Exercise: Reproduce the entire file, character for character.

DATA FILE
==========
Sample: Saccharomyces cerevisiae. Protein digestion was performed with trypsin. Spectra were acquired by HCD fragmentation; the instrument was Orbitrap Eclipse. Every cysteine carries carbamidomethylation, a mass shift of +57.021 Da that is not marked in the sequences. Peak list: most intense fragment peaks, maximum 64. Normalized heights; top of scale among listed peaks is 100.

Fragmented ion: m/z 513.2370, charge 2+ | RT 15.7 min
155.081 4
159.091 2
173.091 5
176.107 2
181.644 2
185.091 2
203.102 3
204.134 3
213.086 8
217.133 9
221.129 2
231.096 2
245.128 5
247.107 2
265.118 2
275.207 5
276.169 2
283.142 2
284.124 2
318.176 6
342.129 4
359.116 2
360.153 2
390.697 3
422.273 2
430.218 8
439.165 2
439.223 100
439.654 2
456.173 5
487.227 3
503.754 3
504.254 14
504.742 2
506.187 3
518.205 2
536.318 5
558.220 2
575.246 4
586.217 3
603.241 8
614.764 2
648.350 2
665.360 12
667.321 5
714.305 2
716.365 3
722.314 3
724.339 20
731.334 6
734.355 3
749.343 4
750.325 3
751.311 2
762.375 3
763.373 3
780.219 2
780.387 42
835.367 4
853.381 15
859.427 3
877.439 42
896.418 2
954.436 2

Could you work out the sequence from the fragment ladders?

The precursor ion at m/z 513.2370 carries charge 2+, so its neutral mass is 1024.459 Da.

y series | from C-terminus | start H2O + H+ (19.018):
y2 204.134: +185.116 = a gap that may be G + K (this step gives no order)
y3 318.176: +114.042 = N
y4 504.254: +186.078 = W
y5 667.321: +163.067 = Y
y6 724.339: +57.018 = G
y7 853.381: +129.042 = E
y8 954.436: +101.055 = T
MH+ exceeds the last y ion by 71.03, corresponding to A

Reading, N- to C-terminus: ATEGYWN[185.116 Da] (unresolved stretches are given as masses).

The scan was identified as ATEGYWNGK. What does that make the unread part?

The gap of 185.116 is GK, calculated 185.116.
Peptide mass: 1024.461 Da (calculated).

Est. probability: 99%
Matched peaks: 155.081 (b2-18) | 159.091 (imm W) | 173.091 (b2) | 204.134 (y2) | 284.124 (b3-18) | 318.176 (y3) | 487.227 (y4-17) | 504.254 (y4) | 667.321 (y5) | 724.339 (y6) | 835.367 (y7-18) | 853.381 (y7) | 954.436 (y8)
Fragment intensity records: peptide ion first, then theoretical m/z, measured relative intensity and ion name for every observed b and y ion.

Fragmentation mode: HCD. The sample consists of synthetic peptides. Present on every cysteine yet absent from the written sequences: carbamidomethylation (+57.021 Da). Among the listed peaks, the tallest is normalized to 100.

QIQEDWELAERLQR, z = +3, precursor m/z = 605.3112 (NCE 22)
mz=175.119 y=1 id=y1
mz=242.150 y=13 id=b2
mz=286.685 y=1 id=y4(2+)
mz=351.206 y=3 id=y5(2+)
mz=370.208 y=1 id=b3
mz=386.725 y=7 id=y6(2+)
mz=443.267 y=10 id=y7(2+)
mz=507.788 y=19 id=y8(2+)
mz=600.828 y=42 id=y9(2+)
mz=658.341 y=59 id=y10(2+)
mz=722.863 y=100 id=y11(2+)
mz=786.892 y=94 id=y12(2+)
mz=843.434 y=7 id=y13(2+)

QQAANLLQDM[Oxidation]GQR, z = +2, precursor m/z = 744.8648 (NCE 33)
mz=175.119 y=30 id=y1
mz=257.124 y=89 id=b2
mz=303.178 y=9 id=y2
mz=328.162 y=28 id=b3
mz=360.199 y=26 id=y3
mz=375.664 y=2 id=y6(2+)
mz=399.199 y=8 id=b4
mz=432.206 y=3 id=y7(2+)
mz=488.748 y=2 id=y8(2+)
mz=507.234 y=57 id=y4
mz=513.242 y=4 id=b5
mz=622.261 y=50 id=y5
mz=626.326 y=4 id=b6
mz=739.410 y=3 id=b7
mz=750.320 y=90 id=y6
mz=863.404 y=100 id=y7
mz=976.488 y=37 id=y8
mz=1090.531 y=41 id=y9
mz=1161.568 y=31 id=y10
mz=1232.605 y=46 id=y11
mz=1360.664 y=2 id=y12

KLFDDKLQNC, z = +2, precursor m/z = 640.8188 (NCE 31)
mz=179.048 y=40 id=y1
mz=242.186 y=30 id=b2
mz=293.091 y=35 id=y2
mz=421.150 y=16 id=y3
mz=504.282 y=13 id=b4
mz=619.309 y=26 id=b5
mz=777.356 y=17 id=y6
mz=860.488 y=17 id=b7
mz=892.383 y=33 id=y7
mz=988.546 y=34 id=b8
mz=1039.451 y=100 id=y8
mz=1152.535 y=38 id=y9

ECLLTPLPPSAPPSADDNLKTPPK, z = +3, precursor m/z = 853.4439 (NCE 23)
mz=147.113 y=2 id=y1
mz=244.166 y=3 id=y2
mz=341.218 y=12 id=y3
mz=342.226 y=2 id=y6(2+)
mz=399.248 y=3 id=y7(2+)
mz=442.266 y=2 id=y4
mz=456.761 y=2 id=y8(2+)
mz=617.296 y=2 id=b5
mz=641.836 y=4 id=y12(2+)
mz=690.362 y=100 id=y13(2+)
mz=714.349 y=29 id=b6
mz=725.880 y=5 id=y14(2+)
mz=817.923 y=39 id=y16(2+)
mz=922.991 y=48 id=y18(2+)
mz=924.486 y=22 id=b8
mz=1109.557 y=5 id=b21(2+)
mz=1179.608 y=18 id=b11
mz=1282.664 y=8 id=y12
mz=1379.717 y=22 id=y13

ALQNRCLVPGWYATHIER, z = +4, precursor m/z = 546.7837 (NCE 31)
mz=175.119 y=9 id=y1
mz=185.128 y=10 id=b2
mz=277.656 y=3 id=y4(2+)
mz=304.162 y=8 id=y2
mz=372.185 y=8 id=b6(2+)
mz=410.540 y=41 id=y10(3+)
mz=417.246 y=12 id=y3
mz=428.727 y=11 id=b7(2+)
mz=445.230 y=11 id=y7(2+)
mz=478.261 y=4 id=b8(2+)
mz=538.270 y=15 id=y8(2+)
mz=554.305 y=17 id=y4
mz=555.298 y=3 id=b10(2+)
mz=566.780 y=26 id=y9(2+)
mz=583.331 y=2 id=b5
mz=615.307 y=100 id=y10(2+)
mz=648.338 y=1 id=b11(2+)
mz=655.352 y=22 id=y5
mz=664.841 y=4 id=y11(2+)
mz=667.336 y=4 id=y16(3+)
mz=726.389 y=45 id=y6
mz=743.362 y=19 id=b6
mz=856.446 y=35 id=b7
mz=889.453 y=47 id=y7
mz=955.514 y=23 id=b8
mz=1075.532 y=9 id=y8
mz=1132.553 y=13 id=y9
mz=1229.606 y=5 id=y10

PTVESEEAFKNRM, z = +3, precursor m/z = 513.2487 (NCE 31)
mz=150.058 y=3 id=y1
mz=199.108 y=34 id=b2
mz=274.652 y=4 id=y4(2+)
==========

Sample: Saccharomyces cerevisiae. Protein digestion was performed with trypsin. Spectra were acquired by HCD fragmentation; the instrument was Orbitrap Eclipse. Every cysteine carries carbamidomethylation, a mass shift of +57.021 Da that is not marked in the sequences. Peak list: most intense fragment peaks, maximum 64. Normalized heights; top of scale among listed peaks is 100.

Fragmented ion: m/z 513.2370, charge 2+ | RT 15.7 min
155.081 4
159.091 2
173.091 5
176.107 2
181.644 2
185.091 2
203.102 3
204.134 3
213.086 8
217.133 9
221.129 2
231.096 2
245.128 5
247.107 2
265.118 2
275.207 5
276.169 2
283.142 2
284.124 2
318.176 6
342.129 4
359.116 2
360.153 2
390.697 3
422.273 2
430.218 8
439.165 2
439.223 100
439.654 2
456.173 5
487.227 3
503.754 3
504.254 14
504.742 2
506.187 3
518.205 2
536.318 5
558.220 2
575.246 4
586.217 3
603.241 8
614.764 2
648.350 2
665.360 12
667.321 5
714.305 2
716.365 3
722.314 3
724.339 20
731.334 6
734.355 3
749.343 4
750.325 3
751.311 2
762.375 3
763.373 3
780.219 2
780.387 42
835.367 4
853.381 15
859.427 3
877.439 42
896.418 2
954.436 2

Could you work out the sequence from the fragment ladders?

The precursor ion at m/z 513.2370 carries charge 2+, so its neutral mass is 1024.459 Da.

y series | from C-terminus | start H2O + H+ (19.018):
y2 204.134: +185.116 = a gap that may be G + K (this step gives no order)
y3 318.176: +114.042 = N
y4 504.254: +186.078 = W
y5 667.321: +163.067 = Y
y6 724.339: +57.018 = G
y7 853.381: +129.042 = E
y8 954.436: +101.055 = T
MH+ exceeds the last y ion by 71.03, corresponding to A

Reading, N- to C-terminus: ATEGYWN[185.116 Da] (unresolved stretches are given as masses).

The scan was identified as ATEGYWNGK. What does that make the unread part?

The gap of 185.116 is GK, calculated 185.116.
Peptide mass: 1024.461 Da (calculated).

Est. probability: 99%
Matched peaks: 155.081 (b2-18) | 159.091 (imm W) | 173.091 (b2) | 204.134 (y2) | 284.124 (b3-18) | 318.176 (y3) | 487.227 (y4-17) | 504.254 (y4) | 667.321 (y5) | 724.339 (y6) | 835.367 (y7-18) | 853.381 (y7) | 954.436 (y8)
Fragment intensity records: peptide ion first, then theoretical m/z, measured relative intensity and ion name for every observed b and y ion.

Fragmentation mode: HCD. The sample consists of synthetic peptides. Present on every cysteine yet absent from the written sequences: carbamidomethylation (+57.021 Da). Among the listed peaks, the tallest is normalized to 100.

QIQEDWELAERLQR, z = +3, precursor m/z = 605.3112 (NCE 22)
mz=175.119 y=1 id=y1
mz=242.150 y=13 id=b2
mz=286.685 y=1 id=y4(2+)
mz=351.206 y=3 id=y5(2+)
mz=370.208 y=1 id=b3
mz=386.725 y=7 id=y6(2+)
mz=443.267 y=10 id=y7(2+)
mz=507.788 y=19 id=y8(2+)
mz=600.828 y=42 id=y9(2+)
mz=658.341 y=59 id=y10(2+)
mz=722.863 y=100 id=y11(2+)
mz=786.892 y=94 id=y12(2+)
mz=843.434 y=7 id=y13(2+)

QQAANLLQDM[Oxidation]GQR, z = +2, precursor m/z = 744.8648 (NCE 33)
mz=175.119 y=30 id=y1
mz=257.124 y=89 id=b2
mz=303.178 y=9 id=y2
mz=328.162 y=28 id=b3
mz=360.199 y=26 id=y3
mz=375.664 y=2 id=y6(2+)
mz=399.199 y=8 id=b4
mz=432.206 y=3 id=y7(2+)
mz=488.748 y=2 id=y8(2+)
mz=507.234 y=57 id=y4
mz=513.242 y=4 id=b5
mz=622.261 y=50 id=y5
mz=626.326 y=4 id=b6
mz=739.410 y=3 id=b7
mz=750.320 y=90 id=y6
mz=863.404 y=100 id=y7
mz=976.488 y=37 id=y8
mz=1090.531 y=41 id=y9
mz=1161.568 y=31 id=y10
mz=1232.605 y=46 id=y11
mz=1360.664 y=2 id=y12

KLFDDKLQNC, z = +2, precursor m/z = 640.8188 (NCE 31)
mz=179.048 y=40 id=y1
mz=242.186 y=30 id=b2
mz=293.091 y=35 id=y2
mz=421.150 y=16 id=y3
mz=504.282 y=13 id=b4
mz=619.309 y=26 id=b5
mz=777.356 y=17 id=y6
mz=860.488 y=17 id=b7
mz=892.383 y=33 id=y7
mz=988.546 y=34 id=b8
mz=1039.451 y=100 id=y8
mz=1152.535 y=38 id=y9

ECLLTPLPPSAPPSADDNLKTPPK, z = +3, precursor m/z = 853.4439 (NCE 23)
mz=147.113 y=2 id=y1
mz=244.166 y=3 id=y2
mz=341.218 y=12 id=y3
mz=342.226 y=2 id=y6(2+)
mz=399.248 y=3 id=y7(2+)
mz=442.266 y=2 id=y4
mz=456.761 y=2 id=y8(2+)
mz=617.296 y=2 id=b5
mz=641.836 y=4 id=y12(2+)
mz=690.362 y=100 id=y13(2+)
mz=714.349 y=29 id=b6
mz=725.880 y=5 id=y14(2+)
mz=817.923 y=39 id=y16(2+)
mz=922.991 y=48 id=y18(2+)
mz=924.486 y=22 id=b8
mz=1109.557 y=5 id=b21(2+)
mz=1179.608 y=18 id=b11
mz=1282.664 y=8 id=y12
mz=1379.717 y=22 id=y13

ALQNRCLVPGWYATHIER, z = +4, precursor m/z = 546.7837 (NCE 31)
mz=175.119 y=9 id=y1
mz=185.128 y=10 id=b2
mz=277.656 y=3 id=y4(2+)
mz=304.162 y=8 id=y2
mz=372.185 y=8 id=b6(2+)
mz=410.540 y=41 id=y10(3+)
mz=417.246 y=12 id=y3
mz=428.727 y=11 id=b7(2+)
mz=445.230 y=11 id=y7(2+)
mz=478.261 y=4 id=b8(2+)
mz=538.270 y=15 id=y8(2+)
mz=554.305 y=17 id=y4
mz=555.298 y=3 id=b10(2+)
mz=566.780 y=26 id=y9(2+)
mz=583.331 y=2 id=b5
mz=615.307 y=100 id=y10(2+)
mz=648.338 y=1 id=b11(2+)
mz=655.352 y=22 id=y5
mz=664.841 y=4 id=y11(2+)
mz=667.336 y=4 id=y16(3+)
mz=726.389 y=45 id=y6
mz=743.362 y=19 id=b6
mz=856.446 y=35 id=b7
mz=889.453 y=47 id=y7
mz=955.514 y=23 id=b8
mz=1075.532 y=9 id=y8
mz=1132.553 y=13 id=y9
mz=1229.606 y=5 id=y10

PTVESEEAFKNRM, z = +3, precursor m/z = 513.2487 (NCE 31)
mz=150.058 y=3 id=y1
mz=199.108 y=34 id=b2
mz=274.652 y=4 id=y4(2+)